T

This amazing sketch of the Tudor palace shows the river gate and the Holbein gate in the background spanning Whitehall. The curious ogtagonal building is the Cockpit (roughly where Downing Street stands today) and the building on the left like a church is Henry's great indoor tennis court or play on the site now occupied by the Cabinet Office at 70 Whitehall. One of the towers with a chequered design in flint has survived almost intact and is preseerved inside the skin of the Cabinet Office which stands there today.

Henry arrived at the river gate (in the foreground of the sketch, opening onto the Thames) by barge in late 1529 with Anne Boleyn after he had seized the old ecclesiastical palace, York Place, from his Lord Chancellor, Cardinal Thomas Wolsey. Wolsey was stripped of his office and his possessions by the king for failing to procure his divorce from Katherine of Aragon. Henry and Anne were astonished at what they found - vast amounts of gold plate, silver and expensive textiles were laid out on tables in the long gallery Wolsey had built overlooking the Thames. If you stand outside the MOD building in the gardens on the Thames side you can imagine the river lapping up to the edge of the palace, and Wolsey's long gallery that stretched from about half-way along the MOD building nearly to Richmond Terrace. The later steps preserved in the gardens are close to where Wolsey's river gate would have stood.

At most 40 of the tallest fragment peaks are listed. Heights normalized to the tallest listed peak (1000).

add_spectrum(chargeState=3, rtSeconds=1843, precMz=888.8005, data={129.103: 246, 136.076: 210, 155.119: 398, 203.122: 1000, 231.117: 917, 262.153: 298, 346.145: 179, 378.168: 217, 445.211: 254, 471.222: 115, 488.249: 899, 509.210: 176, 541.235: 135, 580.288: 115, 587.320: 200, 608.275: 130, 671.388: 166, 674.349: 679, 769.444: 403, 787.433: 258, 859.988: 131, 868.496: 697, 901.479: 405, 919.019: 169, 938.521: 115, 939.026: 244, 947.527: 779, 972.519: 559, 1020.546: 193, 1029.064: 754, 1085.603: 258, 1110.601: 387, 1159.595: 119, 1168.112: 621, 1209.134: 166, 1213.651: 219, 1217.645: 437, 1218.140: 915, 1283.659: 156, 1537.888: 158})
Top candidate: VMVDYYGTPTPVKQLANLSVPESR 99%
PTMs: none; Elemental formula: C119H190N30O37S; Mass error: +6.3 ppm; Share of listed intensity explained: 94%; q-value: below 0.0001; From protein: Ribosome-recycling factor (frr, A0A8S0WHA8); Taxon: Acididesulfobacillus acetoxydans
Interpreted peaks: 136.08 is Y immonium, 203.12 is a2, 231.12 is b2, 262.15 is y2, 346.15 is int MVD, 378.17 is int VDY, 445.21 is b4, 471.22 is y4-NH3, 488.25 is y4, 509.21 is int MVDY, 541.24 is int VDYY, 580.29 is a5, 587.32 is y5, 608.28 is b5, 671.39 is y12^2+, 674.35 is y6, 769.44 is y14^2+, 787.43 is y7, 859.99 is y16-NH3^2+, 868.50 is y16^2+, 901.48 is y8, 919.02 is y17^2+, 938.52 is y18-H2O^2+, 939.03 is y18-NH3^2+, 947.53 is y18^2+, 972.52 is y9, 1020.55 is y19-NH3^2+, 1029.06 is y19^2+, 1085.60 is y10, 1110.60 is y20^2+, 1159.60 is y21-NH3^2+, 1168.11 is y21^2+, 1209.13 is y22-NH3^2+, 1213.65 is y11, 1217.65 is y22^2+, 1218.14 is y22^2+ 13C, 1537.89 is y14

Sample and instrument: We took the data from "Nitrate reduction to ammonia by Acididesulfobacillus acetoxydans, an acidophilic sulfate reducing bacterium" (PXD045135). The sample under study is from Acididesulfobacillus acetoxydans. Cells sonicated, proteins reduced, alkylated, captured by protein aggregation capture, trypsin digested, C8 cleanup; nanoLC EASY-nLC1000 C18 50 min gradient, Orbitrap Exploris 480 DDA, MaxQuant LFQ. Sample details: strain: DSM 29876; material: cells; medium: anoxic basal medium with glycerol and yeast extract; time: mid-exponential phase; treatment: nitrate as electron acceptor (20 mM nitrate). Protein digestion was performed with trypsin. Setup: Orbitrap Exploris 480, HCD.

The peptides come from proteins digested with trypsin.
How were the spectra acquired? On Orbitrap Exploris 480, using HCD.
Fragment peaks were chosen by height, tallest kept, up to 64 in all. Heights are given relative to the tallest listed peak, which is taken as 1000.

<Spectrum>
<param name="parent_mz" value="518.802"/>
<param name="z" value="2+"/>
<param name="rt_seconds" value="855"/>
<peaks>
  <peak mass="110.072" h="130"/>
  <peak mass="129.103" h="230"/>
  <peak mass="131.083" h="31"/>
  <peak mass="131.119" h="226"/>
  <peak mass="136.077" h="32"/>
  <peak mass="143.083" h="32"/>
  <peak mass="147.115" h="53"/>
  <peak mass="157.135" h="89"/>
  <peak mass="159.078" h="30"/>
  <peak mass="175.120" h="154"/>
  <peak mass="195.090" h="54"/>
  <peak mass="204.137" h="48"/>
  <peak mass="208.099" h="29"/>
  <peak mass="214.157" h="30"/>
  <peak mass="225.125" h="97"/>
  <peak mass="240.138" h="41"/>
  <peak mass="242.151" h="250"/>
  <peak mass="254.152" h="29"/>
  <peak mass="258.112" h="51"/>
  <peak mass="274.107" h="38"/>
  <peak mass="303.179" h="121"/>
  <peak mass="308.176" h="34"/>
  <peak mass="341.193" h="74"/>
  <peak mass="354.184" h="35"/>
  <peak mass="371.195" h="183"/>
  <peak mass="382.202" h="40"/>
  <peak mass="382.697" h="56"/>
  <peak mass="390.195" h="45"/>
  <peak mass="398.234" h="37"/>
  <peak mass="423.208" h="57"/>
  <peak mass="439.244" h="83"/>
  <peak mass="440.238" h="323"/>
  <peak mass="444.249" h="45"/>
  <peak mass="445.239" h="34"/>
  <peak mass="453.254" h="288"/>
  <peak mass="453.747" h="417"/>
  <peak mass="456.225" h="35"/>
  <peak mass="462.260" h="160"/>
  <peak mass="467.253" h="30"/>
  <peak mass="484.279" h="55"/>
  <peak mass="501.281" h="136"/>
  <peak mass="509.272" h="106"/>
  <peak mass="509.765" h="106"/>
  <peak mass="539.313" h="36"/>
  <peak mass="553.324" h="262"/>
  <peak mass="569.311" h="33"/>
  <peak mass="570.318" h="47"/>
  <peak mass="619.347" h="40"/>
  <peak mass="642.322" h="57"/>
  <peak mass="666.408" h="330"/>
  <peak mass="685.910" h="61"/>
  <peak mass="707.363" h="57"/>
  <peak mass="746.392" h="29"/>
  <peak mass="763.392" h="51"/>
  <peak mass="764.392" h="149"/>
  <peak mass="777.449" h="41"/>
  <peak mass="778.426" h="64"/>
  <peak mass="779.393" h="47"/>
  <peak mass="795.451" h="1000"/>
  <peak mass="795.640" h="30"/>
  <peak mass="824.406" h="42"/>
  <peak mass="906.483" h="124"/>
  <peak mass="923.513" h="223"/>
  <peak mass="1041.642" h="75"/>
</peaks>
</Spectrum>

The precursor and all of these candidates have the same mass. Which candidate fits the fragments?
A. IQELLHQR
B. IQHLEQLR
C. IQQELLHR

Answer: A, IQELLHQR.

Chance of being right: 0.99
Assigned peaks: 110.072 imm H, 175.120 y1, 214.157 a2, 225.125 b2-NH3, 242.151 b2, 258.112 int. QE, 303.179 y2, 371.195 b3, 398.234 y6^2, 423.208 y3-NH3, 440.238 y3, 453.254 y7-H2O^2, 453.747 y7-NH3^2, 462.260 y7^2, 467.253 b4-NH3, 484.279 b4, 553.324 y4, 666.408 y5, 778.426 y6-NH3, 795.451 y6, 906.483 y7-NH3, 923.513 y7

Henry spent Christmas at Greenwich palace with Anne planning the expansion of York Place into a new royal palace sprawling over 23 acres and - for the first time - stretching across Whitehall, an ancient public right of way, to his entertainments complex by St James's Park. This included  a cockpit, indoor and outdoor tennis courts, and a tiltyard where the lusty  king could show his prowess at the tilt on horseback. His main living quarters were on the left or east side of the road now called Whitehall but even King Henry Vlll could not obliterate the public right of way. He resolved the problem of how to get across to his new entertainments and recreation complex on the east side of the road, by building a footbridge to cross the road. It was carried in an extravagant gateway across Whitehall in a long gallery that stretched from the privy chamber near the river. This would be the privy gallery were Henry would have his private bed chamber and meeting rooms. The gatehouse - a famous London landmark for over two centuries (from 1532 to its demolition in 1759) - became known as the Holbein Gate after the court painter, Hans Holbein (though it's not certain he had a role in its design). It extended to the Tiltyard Gallery over-looking the area where Henry would enjoy jousting with some of his closest friends (now Horse Guards Parade). Another gate was added later, known as the King Street Gate, near to the corner of Downing Street today, thus providing a powerful, gated entrance for the ancient processional route to the old centre of state and ecclesiastical power: the Abbey and the former Royal Palace at Westminster. That route is still in use today for the State Opening of Parliament by the Queen at the Palace of Westminster.